Cover Image: The First Day of Spring

The First Day of Spring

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Honestly, this book gave me chills. It was an absolutely haunting novel in all the right ways, 8 year old Chrissie is terrifying and not someone I will be forgetting in a hurry! This book will stay playing on my mind I think.
This was my first Nancy Tucker book and I really hope to see more from her as this was everything I hoped it would be and more when I requested it. A genuinely devious plot with a good dose of humour thrown in!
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📚 BOOK REVIEW 📚 The First Day of Spring by Nancy Tucker - publication date 24th June 2021.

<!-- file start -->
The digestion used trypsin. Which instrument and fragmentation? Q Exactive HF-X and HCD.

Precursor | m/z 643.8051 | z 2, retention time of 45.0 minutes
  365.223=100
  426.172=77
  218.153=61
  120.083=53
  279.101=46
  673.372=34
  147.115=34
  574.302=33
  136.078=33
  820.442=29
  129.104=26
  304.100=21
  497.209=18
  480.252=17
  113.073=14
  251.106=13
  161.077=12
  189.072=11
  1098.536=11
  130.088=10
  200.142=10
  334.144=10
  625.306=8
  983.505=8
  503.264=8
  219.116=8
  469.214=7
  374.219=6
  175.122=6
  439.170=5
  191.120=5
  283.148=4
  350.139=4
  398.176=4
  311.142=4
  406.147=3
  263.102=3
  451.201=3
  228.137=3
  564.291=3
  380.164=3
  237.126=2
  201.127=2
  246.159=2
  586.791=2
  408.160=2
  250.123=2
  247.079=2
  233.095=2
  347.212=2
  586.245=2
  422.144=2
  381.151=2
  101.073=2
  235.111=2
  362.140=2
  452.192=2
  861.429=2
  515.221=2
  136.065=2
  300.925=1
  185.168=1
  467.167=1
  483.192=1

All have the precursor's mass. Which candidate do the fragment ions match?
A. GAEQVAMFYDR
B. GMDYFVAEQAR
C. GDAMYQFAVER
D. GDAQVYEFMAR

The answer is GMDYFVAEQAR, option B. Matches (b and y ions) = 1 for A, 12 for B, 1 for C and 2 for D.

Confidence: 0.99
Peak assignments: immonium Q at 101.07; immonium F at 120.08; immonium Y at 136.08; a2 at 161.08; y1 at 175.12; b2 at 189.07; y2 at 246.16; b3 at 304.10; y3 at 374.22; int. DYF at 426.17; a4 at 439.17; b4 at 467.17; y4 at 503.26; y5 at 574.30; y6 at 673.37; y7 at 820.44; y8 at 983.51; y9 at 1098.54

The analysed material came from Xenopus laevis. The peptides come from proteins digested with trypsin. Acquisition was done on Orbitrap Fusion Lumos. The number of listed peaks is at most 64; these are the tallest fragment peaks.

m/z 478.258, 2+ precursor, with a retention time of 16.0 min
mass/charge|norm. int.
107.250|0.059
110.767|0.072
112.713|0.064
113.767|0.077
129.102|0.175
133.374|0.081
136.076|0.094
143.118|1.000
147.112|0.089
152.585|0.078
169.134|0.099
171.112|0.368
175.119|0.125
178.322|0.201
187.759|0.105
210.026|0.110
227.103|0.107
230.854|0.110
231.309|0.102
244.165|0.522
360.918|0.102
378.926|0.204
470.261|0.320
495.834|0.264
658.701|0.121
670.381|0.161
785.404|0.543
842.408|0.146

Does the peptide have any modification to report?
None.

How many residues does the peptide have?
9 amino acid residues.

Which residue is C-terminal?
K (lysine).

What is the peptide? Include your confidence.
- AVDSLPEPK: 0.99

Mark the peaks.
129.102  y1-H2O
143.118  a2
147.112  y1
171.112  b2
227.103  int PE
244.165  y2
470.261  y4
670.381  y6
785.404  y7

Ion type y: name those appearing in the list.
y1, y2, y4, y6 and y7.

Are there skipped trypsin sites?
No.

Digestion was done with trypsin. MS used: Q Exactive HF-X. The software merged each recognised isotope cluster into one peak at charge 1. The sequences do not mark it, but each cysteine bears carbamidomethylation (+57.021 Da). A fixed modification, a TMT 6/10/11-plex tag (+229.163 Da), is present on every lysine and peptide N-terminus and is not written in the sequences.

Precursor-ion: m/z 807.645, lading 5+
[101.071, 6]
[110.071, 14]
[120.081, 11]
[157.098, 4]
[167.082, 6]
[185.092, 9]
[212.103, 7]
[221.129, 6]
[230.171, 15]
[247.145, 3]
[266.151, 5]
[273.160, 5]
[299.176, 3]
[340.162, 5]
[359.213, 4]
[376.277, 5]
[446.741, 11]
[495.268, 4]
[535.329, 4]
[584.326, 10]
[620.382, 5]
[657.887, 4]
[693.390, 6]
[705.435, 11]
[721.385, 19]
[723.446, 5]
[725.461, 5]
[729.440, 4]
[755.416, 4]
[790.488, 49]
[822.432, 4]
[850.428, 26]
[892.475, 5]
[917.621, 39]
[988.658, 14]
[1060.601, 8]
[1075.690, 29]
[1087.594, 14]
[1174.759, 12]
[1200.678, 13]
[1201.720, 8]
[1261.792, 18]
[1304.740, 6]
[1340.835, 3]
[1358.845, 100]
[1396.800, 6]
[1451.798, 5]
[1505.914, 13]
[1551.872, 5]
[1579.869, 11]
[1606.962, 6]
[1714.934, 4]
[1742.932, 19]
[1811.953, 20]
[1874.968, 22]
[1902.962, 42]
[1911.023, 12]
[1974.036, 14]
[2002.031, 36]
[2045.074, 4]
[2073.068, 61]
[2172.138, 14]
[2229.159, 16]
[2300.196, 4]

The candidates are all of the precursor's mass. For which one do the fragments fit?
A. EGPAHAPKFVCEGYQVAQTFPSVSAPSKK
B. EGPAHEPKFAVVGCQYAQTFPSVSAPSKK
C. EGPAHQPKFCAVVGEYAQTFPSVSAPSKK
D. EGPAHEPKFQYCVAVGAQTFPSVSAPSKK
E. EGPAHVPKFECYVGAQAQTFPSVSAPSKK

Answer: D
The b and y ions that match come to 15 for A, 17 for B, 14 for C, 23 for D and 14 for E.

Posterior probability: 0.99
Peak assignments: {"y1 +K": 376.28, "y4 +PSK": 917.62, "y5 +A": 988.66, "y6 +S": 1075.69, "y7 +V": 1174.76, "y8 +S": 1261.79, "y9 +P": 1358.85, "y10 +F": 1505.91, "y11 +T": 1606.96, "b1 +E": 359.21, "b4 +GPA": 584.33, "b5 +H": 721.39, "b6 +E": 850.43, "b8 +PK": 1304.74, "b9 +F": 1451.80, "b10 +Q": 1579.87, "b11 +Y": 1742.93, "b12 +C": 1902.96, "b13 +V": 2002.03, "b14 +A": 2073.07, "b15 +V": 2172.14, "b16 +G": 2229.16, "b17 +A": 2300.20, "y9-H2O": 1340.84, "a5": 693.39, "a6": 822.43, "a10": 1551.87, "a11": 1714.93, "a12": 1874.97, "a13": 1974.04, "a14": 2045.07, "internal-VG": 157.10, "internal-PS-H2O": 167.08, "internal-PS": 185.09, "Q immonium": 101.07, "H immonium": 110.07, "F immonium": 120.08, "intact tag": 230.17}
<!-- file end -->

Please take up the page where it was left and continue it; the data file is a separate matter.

Chrissie is the main character in this book.
Chrissie also goes my different names - why ? - because chrissie killed a child, when she was only child herself!!  The story goes from the present, to seeing it through the eyes of her as a child.  The subject is touch to read about yes - but I could not put this down!! Please someone explain - why i could possibly feel empathy, for another human who had done this terrible thing .... but I did?!
Brilliant book!!  #nancytucker #thefirstdayofspring #bookstagramshaz #thrillingbook #netgalley #randomhouseuk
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Thanks to Nancy Tucker, Random House UK and NetGalley for the advance review copy of The First Day of Spring.